KLEINBURG, ON, April 4, 2014 /CNW/ - Pain management, plants that can replace plastic, underwater robots, Canadian culture, and exercise for those with physical disabilities will be in the spotlight as five top Ontario university researchers discuss "What Matters Now" at the beautiful home of the country's foremost collections of Canadian art.
The free public talk is the latest in the popular What Matters Now series, which is part of the Research Matters campaign. This campaign explores how Ontario university research improves the ways we live, work and play.
"Ontario university researchers are quite literally changing lives," says Bonnie M. Patterson, President and CEO of the Council of Ontario Universities, which runs the annual Research Matters series. "We are proud of the tremendous advances they make in all aspects of our lives and this speaker series is intended to get the public excited about their work as well."
Hosted by public broadcaster Piya Chattopadhyay, the event will take place at the McMichael Canadian Art Collection in Kleinburg on Wednesday, April 9 from 6:30 to 9 p.m. Those who can't attend can watch a live stream online at: http://yourontarioresearch.ca/events/wht-matters-now/live-webcast/.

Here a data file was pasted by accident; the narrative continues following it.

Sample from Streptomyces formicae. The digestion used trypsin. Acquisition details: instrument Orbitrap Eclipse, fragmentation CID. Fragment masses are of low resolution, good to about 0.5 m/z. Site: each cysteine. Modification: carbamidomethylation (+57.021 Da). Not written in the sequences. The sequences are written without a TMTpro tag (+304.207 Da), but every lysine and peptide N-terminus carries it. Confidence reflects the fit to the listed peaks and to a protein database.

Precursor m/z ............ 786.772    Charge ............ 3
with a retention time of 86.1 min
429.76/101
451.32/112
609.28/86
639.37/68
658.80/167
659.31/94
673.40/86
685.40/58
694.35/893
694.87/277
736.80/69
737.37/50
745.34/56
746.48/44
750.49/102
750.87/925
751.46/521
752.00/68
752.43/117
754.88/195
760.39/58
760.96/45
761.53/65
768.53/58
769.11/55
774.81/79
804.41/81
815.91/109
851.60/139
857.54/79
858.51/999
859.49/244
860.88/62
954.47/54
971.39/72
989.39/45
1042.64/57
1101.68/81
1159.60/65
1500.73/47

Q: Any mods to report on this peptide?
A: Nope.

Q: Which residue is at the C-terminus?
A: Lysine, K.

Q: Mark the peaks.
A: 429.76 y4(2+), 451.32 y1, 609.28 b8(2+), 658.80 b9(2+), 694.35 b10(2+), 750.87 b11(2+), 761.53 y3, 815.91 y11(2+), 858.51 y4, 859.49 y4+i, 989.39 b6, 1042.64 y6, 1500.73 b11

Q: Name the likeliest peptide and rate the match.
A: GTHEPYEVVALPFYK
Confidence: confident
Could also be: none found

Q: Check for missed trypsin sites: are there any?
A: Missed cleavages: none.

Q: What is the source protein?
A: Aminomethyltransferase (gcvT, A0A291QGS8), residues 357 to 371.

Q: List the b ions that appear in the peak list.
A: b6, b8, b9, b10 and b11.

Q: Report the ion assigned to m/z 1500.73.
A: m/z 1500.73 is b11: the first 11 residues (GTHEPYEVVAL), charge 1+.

Researchers will also answer questions from the audience and via social media. Researchers taking part are:
- Kathleen Martin Ginis, McMaster University: How can Canadians with physical disabilities live more active lives?
- Irene Gammel, Ryerson University: What is missing from Canada's culture?
- Pierre Côté, University of Ontario Institute of Technology: What can be done about a pain in the neck?
- Emma Master, University of Toronto: Can plant materials replace plastic?
- Michael Jenkin, York University: Is there a robot in your future?
The final event in this year's speaker series will be held at Kingston's Memorial Hall on May 21.
University researchers are improving the health, happiness and richness of life for people around the world. Their work crosses all disciplines and not only changes lives but is essential to helping government, businesses and communities make informed decisions.
COU is a membership organization of 21 publicly assisted universities in Ontario. It works closely with the provincial and federal governments to shape public policies that help universities deliver high-quality programs for students and advance the research and innovation that improves the social, cultural and economic well-being of Ontarians.
SOURCE: Council of Ontario Universities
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